Trouble

Trouble

Sometimes the simplest of challenges are the ones most frustrating, which pretty much encapsulates a little board game called Trouble. Introduced by Kohner in 1965, it brought out the competitiveness in everyone who played, sometimes raising their stress levels to the point that the game maker thought it wise to protect the lone die behind a globe of plastic, lest it get flung across the room.

Trouble is basically a race around a simple board. Four people can play and it requires little preparation, nor does a round take very long to complete. Each player has four color-coded pegs, each of which they can choose to advance with each roll. Should their roll allow them to land on a spot already occupied by an opponent, they can send said opponent all the way back to the beginning – and there lies the frustration, which was often taken out on the poor little globe in the center of the board.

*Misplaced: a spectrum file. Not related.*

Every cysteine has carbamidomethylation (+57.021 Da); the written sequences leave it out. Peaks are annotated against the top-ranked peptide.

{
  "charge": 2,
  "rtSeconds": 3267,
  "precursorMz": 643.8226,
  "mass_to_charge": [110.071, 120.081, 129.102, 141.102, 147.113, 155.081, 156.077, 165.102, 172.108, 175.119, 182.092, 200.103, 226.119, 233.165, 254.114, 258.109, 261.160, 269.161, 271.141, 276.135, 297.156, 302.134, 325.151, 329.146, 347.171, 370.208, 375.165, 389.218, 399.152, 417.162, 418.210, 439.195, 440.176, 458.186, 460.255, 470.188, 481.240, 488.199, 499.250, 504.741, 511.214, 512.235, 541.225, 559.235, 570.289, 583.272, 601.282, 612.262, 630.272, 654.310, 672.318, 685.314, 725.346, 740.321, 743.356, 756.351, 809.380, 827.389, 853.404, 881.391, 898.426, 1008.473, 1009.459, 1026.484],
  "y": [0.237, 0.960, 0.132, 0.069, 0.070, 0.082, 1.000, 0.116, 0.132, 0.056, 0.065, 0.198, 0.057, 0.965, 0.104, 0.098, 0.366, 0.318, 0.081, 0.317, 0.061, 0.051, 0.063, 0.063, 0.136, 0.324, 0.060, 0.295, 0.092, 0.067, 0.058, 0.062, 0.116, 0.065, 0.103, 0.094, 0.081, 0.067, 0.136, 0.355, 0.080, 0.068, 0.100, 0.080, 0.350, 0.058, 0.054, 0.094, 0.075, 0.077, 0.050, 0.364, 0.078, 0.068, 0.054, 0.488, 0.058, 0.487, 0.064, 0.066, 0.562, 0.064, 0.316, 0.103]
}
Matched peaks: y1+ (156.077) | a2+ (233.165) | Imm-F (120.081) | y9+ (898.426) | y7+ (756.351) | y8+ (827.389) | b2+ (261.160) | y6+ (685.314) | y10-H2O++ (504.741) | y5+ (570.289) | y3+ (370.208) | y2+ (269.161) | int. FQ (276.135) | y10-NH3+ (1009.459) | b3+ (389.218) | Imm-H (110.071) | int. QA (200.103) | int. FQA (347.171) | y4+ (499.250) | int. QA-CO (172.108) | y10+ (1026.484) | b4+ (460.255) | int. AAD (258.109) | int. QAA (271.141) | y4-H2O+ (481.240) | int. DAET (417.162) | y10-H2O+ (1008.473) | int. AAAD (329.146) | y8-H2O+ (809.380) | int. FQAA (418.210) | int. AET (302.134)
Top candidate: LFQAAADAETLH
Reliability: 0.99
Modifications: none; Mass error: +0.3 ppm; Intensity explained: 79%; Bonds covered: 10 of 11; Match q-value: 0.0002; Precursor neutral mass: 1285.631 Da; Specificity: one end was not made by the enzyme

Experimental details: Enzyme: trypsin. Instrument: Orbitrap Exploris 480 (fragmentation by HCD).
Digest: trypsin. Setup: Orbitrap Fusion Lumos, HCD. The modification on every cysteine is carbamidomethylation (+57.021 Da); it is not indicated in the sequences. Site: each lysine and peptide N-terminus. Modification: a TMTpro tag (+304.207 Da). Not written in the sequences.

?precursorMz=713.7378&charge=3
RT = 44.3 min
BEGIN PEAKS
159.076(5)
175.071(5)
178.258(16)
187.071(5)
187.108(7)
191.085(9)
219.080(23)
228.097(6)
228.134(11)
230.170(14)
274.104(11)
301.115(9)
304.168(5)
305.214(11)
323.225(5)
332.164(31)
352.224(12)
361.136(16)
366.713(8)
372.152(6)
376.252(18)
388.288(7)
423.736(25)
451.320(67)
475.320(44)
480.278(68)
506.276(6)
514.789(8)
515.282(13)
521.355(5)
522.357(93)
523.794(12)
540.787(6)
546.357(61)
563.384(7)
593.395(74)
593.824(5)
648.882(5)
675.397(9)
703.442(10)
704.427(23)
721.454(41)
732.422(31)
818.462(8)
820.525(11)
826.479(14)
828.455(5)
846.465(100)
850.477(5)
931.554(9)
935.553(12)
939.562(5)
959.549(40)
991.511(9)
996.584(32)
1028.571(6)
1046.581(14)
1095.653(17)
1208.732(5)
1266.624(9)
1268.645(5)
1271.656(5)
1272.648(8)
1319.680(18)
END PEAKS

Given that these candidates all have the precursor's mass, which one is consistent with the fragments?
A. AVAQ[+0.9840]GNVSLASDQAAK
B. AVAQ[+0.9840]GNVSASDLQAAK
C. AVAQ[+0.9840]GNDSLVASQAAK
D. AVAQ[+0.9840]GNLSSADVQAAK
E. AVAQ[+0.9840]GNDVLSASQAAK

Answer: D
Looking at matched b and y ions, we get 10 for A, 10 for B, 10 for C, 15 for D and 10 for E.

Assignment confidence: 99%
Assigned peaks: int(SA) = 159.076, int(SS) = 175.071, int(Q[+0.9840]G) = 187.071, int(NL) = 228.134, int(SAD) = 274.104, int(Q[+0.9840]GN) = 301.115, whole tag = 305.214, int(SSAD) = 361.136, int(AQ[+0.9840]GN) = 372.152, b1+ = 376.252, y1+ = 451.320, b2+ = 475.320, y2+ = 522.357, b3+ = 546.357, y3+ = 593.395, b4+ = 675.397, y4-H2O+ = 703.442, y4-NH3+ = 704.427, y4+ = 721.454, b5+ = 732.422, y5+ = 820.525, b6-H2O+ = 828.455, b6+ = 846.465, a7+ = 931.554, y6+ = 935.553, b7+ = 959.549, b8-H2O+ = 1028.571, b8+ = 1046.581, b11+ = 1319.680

That plastic enclosure is, of course, better known as a Pop-O-Matic, an ingenious little contraption that performed two functions – it rolled a single die automatically, and it made a really cool sound. So popular was the Pop-O-Matic that Kohner employed the same gadget in another board game, aptly titled Headache, a few years later. Pop-O-Matics were remarkably durable and offered a couple of side benefits. You never had to worry about losing the game die, and the device made it impossible to cheat. It might be one of the most beloved board game innovations of all time.

Trouble eventually found a new home at Milton Bradley, which is now owned by Hasbro. It is still available and still doing a fine job of frustrating anyone who dares to play, much as it has for the past four decades. It might not be the most cerebral of board games ever devised, but this classic still has plenty of charm. Or as they say, plenty of pop.

If you were a fan of Trouble or Headache as a kid, and harbor fond memories of pouncing on the Pop-O-Matic, we hope you’ll take a moment to share your memories in our comments section.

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